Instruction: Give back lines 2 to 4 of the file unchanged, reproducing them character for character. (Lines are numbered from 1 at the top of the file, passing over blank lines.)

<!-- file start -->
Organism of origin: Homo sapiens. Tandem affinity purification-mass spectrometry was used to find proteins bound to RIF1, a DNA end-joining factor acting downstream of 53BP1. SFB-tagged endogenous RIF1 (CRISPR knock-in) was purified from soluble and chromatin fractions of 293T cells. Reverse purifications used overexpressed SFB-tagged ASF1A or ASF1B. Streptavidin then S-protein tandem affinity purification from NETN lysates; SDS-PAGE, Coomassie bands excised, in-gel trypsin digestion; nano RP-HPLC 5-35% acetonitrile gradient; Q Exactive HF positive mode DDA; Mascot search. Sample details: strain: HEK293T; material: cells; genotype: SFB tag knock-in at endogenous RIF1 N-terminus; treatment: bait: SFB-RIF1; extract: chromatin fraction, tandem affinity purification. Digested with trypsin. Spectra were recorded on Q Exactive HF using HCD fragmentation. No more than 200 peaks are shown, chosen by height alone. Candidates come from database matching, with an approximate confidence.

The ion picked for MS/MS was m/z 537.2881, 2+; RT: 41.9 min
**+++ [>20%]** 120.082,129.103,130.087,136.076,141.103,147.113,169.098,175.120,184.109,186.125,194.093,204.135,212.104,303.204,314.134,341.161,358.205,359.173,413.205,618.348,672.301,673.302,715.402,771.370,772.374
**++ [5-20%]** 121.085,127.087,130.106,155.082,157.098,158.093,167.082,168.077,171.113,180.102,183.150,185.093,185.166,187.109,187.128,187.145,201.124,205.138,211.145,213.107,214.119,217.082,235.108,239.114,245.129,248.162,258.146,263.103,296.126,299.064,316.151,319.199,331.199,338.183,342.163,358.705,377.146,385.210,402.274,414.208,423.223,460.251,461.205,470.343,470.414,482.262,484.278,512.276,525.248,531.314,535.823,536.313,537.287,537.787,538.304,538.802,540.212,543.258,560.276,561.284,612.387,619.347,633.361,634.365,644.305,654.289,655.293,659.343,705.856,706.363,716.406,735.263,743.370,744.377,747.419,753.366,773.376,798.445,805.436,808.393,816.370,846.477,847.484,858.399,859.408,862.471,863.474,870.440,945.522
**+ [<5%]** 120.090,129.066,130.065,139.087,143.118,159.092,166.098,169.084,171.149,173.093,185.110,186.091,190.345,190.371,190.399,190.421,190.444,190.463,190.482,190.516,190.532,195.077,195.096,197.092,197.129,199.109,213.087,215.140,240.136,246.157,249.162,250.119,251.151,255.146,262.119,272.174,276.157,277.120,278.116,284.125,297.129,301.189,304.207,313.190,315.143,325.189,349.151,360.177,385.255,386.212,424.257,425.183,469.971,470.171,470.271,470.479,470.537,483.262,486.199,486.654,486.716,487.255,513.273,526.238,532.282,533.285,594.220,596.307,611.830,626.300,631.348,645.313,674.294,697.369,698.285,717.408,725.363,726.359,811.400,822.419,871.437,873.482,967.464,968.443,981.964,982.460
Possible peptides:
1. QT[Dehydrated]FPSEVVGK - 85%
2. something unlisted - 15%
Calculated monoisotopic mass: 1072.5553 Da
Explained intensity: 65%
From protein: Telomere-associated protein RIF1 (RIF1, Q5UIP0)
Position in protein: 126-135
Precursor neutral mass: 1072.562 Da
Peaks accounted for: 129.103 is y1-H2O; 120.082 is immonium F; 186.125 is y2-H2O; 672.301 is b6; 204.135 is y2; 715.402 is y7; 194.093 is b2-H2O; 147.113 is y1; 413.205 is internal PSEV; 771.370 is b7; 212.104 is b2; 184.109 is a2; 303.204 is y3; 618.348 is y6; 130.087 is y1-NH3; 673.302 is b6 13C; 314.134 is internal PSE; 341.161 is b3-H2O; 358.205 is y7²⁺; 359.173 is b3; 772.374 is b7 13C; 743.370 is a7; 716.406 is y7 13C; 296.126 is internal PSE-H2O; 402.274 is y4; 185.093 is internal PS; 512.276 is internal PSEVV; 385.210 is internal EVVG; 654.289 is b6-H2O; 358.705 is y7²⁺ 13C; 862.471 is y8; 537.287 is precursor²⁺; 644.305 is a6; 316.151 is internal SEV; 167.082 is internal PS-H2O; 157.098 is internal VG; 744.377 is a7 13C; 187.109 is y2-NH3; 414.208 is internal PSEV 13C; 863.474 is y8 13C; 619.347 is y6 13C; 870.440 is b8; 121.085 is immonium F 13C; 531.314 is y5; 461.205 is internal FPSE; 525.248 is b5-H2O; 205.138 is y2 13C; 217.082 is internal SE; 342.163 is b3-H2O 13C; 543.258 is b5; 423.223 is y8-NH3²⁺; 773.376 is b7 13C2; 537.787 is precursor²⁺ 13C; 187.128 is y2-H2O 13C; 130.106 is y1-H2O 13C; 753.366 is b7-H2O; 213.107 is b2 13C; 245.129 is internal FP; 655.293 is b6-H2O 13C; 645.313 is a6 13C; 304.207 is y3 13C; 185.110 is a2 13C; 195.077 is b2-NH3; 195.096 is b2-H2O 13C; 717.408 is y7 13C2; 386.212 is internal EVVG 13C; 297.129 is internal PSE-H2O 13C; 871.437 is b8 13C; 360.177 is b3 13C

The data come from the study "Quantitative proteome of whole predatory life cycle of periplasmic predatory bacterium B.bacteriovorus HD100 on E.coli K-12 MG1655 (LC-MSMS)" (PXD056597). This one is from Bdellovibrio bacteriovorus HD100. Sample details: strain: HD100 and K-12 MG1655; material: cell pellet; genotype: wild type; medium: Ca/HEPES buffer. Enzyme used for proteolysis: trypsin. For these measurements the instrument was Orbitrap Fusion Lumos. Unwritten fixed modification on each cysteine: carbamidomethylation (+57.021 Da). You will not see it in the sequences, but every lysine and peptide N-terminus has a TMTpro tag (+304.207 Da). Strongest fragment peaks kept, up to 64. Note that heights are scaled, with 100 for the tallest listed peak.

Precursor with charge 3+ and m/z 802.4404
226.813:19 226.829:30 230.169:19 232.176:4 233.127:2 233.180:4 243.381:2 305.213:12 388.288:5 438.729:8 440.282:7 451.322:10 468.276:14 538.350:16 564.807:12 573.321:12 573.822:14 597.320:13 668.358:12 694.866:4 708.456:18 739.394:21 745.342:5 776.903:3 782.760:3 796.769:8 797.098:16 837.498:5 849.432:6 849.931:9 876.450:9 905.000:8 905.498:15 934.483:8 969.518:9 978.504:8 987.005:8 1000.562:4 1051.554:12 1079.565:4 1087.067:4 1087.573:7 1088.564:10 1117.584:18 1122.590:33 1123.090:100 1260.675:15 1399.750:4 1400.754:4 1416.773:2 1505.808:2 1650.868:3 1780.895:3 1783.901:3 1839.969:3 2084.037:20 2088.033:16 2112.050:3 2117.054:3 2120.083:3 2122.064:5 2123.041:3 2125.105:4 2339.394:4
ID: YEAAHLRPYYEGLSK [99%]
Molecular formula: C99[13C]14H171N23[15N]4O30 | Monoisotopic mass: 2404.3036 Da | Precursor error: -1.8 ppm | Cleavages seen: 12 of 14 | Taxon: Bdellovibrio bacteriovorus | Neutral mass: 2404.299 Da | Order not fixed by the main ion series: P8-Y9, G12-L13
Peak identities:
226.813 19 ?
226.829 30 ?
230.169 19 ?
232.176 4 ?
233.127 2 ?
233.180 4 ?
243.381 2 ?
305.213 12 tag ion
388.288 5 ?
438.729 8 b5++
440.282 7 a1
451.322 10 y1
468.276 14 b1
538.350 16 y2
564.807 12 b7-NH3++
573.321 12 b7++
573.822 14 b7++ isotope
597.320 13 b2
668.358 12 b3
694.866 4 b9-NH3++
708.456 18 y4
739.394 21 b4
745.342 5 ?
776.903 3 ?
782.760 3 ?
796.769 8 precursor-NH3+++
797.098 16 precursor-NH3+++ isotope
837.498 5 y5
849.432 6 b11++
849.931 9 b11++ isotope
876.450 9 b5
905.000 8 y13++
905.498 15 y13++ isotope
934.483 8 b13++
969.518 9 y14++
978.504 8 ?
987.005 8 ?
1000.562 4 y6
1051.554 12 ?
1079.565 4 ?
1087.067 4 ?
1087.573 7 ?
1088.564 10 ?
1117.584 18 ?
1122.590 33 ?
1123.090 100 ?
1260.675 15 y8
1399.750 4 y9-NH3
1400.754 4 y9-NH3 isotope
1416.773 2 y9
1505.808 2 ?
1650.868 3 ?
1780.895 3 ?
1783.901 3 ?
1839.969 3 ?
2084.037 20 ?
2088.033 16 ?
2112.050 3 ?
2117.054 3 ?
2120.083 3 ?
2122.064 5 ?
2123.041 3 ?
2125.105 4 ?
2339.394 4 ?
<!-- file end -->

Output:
The ion picked for MS/MS was m/z 537.2881, 2+; RT: 41.9 min
**+++ [>20%]** 120.082,129.103,130.087,136.076,141.103,147.113,169.098,175.120,184.109,186.125,194.093,204.135,212.104,303.204,314.134,341.161,358.205,359.173,413.205,618.348,672.301,673.302,715.402,771.370,772.374
**++ [5-20%]** 121.085,127.087,130.106,155.082,157.098,158.093,167.082,168.077,171.113,180.102,183.150,185.093,185.166,187.109,187.128,187.145,201.124,205.138,211.145,213.107,214.119,217.082,235.108,239.114,245.129,248.162,258.146,263.103,296.126,299.064,316.151,319.199,331.199,338.183,342.163,358.705,377.146,385.210,402.274,414.208,423.223,460.251,461.205,470.343,470.414,482.262,484.278,512.276,525.248,531.314,535.823,536.313,537.287,537.787,538.304,538.802,540.212,543.258,560.276,561.284,612.387,619.347,633.361,634.365,644.305,654.289,655.293,659.343,705.856,706.363,716.406,735.263,743.370,744.377,747.419,753.366,773.376,798.445,805.436,808.393,816.370,846.477,847.484,858.399,859.408,862.471,863.474,870.440,945.522